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What is the exact relationship hyper-complex and quaternionic Kahler manifolds? From Wikipedia we get that hyper-Kahler manifolds are both hyper-complex and quaternionic Kahler. Thus, the two families have a non-empty intersection. But this is all I can conclude.

Moreover, quaternionic projective space is quaternionic Kahler, but is it also hyper-Kahler? Is it even hyper-complex?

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By a recent result of Gauduchon, Moroianu and Semmelmann if a positive quaternion Kahler manifold admits any almost complex structure then it must be the complex Grassmannians $Gr_2(\mathbb C^{n+2})$. The latter is not hypercomlex so there are no hypercomplex manifolds which are also positive Quaternion Kahler. Note that it's even easier if you assume that the hypercomplex structure is compatible with the quaternion Kahler structure which the above argument does not assume but I think the original question did assume. That implies that the twistor bundle is trivial which is well-known not to be possible for positive quaternion Kahler manifolds. I don't know what happens in the negative quaternion Kahler case but I suspect there are no examples there either at least among compact ones. So I would guess that any compact hypercomplex manifold with holonomy in $Sp(n)\cdot Sp(1)$ must be hyper-Kahler.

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The link has just been useful, thanks @Vitali. – Paul Reynolds Nov 19 '13 at 21:39

[First paragraph has been edited, after Vitali's comments below.] According to one convention, hyperKahler manifolds are not actually quaternionic-Kahler. This is the case if you define hyperKahler as having holonomy exactly $\mathrm{Sp}(m)$, and quaternionic-Kahler as having holonomy exactly $\mathrm{Sp}(n) \cdot \mathrm{Sp}{1} = (\mathrm{Sp}(n) \times \mathrm{Sp}(1)) / \lbrace \pm 1 \rbrace$, where in both cases the real dimension is $4m$.

In fact, these "strictly" quaternionic-Kahler manifolds are NOT even Kahler, so they are poorly named, but unfortunately, the name has stuck. HyperKahler manifolds are always Ricci-flat, but quaternionic-Kahler manifolds are always Einstein with nonzero Einstein constant.

By contrast, hypercomplex manifolds need not have a Riemannian metric at all. Being hypercomplex means that one has a triple $I, J, K$ of almost complex structures which satisfy the quaternion multiplication relations. I can't remember if one requires them to all be integrable or if this is always true. On a hyperKahler manifold, we certainly have such a structure, so it is hypercomplex. A quaternionic-Kahler manifold does not admit such complex structures globally, only locally, but the $4$-form $\Omega = \omega_I^2 + \omega_J^2 + \omega_K^2$ is actually globally defined, where $\omega_I = g(I \cdot, \cdot)$ is the associated Kahler form to $I$.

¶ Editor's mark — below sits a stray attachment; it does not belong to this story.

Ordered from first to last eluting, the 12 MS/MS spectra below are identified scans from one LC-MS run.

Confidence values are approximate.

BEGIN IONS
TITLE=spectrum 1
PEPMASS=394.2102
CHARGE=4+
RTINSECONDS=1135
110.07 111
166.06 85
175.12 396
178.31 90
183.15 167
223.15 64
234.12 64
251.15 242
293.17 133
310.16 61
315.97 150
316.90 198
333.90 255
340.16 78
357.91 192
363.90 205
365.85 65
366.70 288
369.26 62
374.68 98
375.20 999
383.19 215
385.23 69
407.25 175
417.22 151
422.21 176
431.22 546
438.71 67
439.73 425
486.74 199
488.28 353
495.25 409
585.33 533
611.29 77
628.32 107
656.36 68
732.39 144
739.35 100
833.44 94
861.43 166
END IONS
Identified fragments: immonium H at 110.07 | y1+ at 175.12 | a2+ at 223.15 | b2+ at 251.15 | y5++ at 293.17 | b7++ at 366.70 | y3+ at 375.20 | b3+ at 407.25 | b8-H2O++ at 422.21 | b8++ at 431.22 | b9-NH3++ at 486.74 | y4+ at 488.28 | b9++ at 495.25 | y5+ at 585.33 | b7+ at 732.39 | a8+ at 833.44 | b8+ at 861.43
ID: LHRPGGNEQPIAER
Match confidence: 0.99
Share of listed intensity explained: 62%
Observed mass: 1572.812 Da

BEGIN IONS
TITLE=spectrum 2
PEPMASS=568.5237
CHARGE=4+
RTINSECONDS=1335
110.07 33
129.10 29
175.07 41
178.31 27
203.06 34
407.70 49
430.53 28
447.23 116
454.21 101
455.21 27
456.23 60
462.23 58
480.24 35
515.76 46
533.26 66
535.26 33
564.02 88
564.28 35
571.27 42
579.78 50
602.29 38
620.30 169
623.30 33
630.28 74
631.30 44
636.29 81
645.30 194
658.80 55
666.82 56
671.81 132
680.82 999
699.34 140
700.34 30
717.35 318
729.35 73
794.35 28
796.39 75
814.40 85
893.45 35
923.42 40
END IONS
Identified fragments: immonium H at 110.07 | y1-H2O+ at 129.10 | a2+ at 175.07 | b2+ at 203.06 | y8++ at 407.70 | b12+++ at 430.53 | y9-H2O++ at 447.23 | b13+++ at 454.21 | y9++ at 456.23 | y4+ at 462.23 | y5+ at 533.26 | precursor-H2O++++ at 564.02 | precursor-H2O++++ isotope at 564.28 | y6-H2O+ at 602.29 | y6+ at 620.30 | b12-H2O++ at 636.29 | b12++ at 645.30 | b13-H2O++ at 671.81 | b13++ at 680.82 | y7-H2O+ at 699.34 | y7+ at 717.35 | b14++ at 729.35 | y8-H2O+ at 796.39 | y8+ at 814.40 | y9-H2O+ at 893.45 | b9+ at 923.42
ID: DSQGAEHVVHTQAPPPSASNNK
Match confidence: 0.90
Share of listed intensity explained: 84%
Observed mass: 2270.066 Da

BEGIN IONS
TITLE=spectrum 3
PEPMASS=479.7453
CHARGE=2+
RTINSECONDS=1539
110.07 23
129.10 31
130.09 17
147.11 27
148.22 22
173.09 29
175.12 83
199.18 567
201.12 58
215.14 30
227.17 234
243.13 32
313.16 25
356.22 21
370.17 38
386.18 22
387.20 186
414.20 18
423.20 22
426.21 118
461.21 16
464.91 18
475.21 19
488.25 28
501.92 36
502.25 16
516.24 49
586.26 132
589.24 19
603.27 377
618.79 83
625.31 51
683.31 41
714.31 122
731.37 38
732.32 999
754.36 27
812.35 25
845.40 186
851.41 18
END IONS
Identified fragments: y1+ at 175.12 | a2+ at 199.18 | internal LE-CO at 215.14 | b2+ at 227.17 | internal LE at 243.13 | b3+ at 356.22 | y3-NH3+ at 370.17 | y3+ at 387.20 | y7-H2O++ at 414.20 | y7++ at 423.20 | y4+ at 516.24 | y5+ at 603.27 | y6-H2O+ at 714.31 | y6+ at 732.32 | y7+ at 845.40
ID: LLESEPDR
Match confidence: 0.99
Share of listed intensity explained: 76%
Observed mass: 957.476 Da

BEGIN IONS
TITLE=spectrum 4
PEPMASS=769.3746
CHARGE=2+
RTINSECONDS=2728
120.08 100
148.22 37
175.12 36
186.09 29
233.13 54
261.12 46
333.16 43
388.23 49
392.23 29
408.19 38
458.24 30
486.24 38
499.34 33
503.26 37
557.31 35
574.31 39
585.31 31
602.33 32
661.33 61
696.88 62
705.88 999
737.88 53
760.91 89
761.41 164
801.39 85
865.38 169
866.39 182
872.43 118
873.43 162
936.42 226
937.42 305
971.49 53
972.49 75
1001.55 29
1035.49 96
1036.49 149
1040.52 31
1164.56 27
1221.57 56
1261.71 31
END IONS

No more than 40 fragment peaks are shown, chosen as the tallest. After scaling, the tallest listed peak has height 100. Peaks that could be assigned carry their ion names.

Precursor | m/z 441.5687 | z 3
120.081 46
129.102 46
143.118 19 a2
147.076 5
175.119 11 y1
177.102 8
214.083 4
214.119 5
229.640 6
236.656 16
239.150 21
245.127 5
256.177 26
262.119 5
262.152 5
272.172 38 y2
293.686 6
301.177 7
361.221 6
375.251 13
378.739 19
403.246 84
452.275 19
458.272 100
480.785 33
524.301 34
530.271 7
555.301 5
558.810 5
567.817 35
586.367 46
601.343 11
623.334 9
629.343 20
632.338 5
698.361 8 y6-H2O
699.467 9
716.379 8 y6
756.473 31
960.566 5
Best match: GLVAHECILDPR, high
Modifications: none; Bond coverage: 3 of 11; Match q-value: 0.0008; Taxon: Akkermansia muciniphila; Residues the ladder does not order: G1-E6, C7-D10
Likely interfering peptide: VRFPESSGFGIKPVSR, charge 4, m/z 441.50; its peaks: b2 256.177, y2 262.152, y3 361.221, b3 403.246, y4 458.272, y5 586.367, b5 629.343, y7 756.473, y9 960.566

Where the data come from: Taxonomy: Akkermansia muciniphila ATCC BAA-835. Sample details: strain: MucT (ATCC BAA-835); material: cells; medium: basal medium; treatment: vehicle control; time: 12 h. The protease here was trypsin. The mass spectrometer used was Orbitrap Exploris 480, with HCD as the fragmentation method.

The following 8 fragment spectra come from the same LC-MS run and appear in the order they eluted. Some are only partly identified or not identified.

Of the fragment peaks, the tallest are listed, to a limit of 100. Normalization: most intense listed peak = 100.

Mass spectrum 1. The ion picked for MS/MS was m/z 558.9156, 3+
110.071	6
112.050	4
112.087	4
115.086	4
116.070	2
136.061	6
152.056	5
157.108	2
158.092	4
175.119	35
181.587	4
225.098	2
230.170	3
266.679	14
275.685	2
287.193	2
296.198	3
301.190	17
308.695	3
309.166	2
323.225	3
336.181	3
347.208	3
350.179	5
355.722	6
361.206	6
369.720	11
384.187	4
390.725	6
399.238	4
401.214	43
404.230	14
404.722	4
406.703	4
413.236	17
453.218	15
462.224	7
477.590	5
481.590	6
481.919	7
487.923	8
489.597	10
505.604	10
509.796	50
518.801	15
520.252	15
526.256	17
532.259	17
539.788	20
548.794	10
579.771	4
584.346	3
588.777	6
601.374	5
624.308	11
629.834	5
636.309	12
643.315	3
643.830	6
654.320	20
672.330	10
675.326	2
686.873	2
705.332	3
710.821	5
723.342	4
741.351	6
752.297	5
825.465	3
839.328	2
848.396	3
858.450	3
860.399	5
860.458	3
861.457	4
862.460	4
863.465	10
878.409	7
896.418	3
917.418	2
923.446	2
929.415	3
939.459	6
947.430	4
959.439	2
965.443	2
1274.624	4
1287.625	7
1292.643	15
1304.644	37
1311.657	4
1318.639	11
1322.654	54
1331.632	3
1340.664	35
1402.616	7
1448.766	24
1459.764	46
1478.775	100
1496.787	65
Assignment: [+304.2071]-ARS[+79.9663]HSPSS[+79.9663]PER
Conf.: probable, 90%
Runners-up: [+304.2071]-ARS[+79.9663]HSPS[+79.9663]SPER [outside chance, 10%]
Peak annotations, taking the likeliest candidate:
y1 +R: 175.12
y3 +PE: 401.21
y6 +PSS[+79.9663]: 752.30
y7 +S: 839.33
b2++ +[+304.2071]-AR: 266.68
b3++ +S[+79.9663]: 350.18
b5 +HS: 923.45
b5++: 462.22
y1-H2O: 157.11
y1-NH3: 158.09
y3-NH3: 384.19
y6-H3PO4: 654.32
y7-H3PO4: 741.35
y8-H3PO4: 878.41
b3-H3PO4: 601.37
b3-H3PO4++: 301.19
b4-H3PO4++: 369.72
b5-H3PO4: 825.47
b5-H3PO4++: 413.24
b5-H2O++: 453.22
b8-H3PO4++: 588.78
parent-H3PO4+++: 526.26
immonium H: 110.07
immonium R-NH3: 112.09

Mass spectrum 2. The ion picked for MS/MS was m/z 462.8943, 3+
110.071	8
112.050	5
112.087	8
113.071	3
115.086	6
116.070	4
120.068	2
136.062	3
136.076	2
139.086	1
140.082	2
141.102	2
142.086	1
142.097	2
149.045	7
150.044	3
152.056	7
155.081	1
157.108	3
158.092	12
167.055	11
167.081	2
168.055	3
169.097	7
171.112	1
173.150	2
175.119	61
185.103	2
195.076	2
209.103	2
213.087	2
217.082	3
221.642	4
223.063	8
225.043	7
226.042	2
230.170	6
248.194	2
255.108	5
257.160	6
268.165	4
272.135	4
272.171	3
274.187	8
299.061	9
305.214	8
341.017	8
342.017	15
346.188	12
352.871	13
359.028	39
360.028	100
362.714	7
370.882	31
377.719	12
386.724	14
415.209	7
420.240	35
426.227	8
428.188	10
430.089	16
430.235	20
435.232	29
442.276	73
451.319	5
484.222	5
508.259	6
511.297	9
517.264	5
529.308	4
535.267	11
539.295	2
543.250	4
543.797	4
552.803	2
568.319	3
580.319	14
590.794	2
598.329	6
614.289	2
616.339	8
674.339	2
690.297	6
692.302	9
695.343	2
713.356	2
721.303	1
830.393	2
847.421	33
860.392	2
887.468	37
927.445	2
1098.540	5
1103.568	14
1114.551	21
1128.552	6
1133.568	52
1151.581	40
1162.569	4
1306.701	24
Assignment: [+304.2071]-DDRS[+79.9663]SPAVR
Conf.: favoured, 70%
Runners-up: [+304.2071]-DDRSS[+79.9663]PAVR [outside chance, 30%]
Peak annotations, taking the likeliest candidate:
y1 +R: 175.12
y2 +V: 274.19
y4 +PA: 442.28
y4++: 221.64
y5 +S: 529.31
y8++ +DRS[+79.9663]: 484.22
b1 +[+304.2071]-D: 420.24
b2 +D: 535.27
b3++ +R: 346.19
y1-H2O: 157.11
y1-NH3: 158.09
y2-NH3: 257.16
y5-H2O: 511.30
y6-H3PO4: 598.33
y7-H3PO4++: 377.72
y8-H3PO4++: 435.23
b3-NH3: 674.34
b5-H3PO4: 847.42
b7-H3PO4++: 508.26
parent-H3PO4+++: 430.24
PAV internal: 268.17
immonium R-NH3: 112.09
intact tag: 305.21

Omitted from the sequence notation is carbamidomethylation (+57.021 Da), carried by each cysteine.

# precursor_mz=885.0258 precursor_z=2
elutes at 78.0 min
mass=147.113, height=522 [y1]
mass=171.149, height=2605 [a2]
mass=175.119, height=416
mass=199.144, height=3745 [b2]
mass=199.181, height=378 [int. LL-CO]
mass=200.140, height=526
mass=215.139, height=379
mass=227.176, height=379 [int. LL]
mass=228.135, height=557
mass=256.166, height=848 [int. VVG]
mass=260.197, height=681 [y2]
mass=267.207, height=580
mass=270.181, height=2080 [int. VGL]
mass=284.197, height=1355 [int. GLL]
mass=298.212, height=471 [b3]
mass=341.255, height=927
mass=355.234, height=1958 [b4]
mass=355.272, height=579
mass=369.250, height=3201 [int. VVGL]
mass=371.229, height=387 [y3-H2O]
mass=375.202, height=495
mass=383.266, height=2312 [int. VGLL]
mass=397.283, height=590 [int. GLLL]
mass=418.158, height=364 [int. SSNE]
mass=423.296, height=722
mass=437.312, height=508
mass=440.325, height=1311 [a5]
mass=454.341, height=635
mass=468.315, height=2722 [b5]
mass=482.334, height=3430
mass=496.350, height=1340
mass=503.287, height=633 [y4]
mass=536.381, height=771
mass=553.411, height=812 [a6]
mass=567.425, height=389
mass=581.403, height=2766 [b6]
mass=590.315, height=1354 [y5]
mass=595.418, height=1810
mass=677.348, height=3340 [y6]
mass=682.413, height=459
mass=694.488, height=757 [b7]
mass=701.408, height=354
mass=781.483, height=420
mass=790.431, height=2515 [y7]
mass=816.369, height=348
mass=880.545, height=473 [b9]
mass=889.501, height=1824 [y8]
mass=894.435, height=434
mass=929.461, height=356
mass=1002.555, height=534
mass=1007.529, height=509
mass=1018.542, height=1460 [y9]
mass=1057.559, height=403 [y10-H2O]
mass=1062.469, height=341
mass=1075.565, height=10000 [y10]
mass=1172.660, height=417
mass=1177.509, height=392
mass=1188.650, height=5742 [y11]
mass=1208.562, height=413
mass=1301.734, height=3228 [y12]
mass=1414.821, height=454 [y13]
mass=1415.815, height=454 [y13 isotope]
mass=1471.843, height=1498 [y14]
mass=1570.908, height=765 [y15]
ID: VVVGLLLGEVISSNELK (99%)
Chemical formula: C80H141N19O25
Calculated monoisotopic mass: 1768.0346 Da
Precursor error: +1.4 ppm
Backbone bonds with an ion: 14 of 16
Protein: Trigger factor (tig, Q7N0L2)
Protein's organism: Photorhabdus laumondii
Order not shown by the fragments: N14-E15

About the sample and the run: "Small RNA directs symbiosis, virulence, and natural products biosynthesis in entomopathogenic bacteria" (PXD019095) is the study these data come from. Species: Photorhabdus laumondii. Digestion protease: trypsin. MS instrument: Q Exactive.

Added later: Quaternionic projective space $\mathbb H \mathbb P^n$ is not hyperKahler. For example, $\mathbb H \mathbb P^1 \cong S^4$, which cannot even be Kahler, since $b_2(S^4) = 0$.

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I once asked Calabi why the terminology "quaternionic-Kähler" was chosen since these manifolds are, after all, not Kähler, and he said that they wanted the quaternionic projective spaces and Grassmannians to be "quaternionic" (which means a torsion-free $GL(n,{\mathbb{H}})Sp(1)$ structure) and the natural quaternionic analog of a metric reduction would then be "quaternionic-Kahler", in analogy with the notion of the natural metric reduction of a complex manifold would be "Kähler". – Robert Bryant Dec 14 '11 at 21:17
This depends on your definitions but I would personally disagree with your point of view that hyper-Kahler manifolds are not quaternionic Kahler. $Sp(n)$ is a subgroup of $Sp(n)\cdot Sp(1)$ and I would argue that anything which has holonomy $Sp(n)$ is a special case of holonomy in $Sp(n)\cdot Sp(1)$. Likewise, I would never say that Calabi-Yau manifolds are not Kahler. According to your logic they would have to be because they have holonomy $SU(n)$ and not full $U(n)$. – Vitali Kapovitch Dec 14 '11 at 21:21
@Vitali: your logic is completely correct, of course. I am just stating what (I believe) is the more widely held opinion on the terminology. – Spiro Karigiannis Dec 15 '11 at 2:35
I edited my answer to make it clear that whether hyperKahler manifolds are quaternionic-Kahler is a matter of convention. It is unambiguous, however, that $\mathbb H \mathbb P^n$ is not hyperKahler. – Spiro Karigiannis Dec 15 '11 at 15:54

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